The Holidays for Caregivers

caregiving during the holidays
The truth is that many caregivers reading this might react, “What holidays?”. Caregiving doesn’t operate on a normal schedule with holiday breaks. Those who work in the caregiving industry are needed by their clients at all days and times of the year. Often, the in-home caregiver will be with the client on weekends, at night and during various holiday times throughout the year, or be called upon to help out with other client needs at an agency to enable colleagues to take a break. For family caregivers, it is hard to find time off and holidays in particular may be precious time with a loved one who might not be around for many years to come.

During the holidays, we pay special tribute to caregivers. We say thanks to the special caregivers, medical providers and emergency responders who help keep us all safe year-round. And, to family caregivers, who often get little thanks, we acknowledge all you do for your loved at the holidays and throughout the year.

Tips for Caregivers at the Holidays

If you are a professional home caregiver:

Talk to your employer well in advance of the holiday about any time that you might want to take off. Remember that the agency will need plenty of time to plan coverage for clients in need and will typically have lots of requests for time off. At EasyLiving, we reach out to families early to explain our holiday policies. We try to get a handle on client needs so we can schedule accordingly.

Know your agency’s policies regarding holidays and how holiday pay is calculated.

Agencies might offer incentives/rewards if you are willing to work a holiday. For example, this year EasyLiving has done iPad drawings for caregivers who are willing to take on-call duty for various holidays.

Think about ways to make your time with clients during the holidays special. Ask clients about holiday memories, attend a holiday event, listen to holiday music or bake a holiday treat together. When possible, check with clients’ families about family traditions and recipes so you can help the client carry on those traditions and memories.

If you are a family caregiver:

Don’t overload yourself with holiday responsibilities.

Be realistic about holiday celebrations and traditions. You may have to modify plans and expectations.

Seek help from other family members. Are you the local daughter who provides care most of the time? Your sisters and brothers may be able to get time away during the holidays to visit. It could be a chance to celebrate together, and perhaps give you a small break. If family members haven’t visited in a while, it may help to give them a “heads up” about what to expect so they are not startled by the changes in your parent.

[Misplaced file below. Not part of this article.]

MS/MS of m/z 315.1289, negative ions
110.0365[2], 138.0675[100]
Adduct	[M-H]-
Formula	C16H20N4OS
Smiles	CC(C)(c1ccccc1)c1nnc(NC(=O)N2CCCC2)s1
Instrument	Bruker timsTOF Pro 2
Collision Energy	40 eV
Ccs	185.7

Be aware of your stress levels and possible depression. This is important all the time, but the holidays can be especially stressful and emotional. If you are feeling isolated, seek support. There are online support communities and telephone helplines that can help even if you have a hard time getting out of the home.

What can you do to help caregivers during the holidays?

Keep in touch with those you know who are caregiving: check in on them, offer concrete help and a listening ear.

Be aware that it might be difficult for a caregiver to attend the usual festivities. Consider alternative ways to make the holiday merry for the caregiver (for example, if he/she has to miss the cookie swap or party, can you bring a dish or plate of cookies over later?). Or, are there ways to help so the person is able to attend if desired?

Give the gift of time. Where feasible, offer to provide some respite so that the caregiver can take a break. Or make a visit…the caregiver may be feeling isolated and some quality time together over coffee and cookies could be all the gift the person needs.

Check out our post Meaningful Giving: Gifts for Seniors and Caregivers for gift ideas.

Ask your home care agency about gift restrictions for professional home caregivers. Most agencies do not permit caregivers to accept gifts from the client or family, other than nominal or homemade gifts/treats. Consider giving the caregiver a nice card outlining your appreciation (and, even better, send a note/copy to their supervisor outlining the positive qualities and contributions of the caregiver).

If your loved one has a professional caregiver, you also may be able to make some suggestions for how they can make the holidays more special for the client. Caregivers tend to appreciate this input as it helps them do a better job, and it can be special to be included in family traditions and background. For example, you can send favorite family recipes or create a scrapbook that the caregiver can look at with the client. Remember, professional caregivers can also help your loved one get out to holiday outings or attend family functions, where feasible.

If a family member or friend is a healthcare worker/caregiver, try to plan holiday festivities at a time that will work for their schedule.

These are just a few tips and ideas for family and professional senior caregivers during holiday times. If you need help with caregiving, give us a call at 727-447-5845 or 813-333-5020. We offer respite for caregivers and senior concierge services to enable seniors to travel and attend family events. For those interested in a caregiving career, check out our Home Care Careers page.

Happy Holidays to you and your family!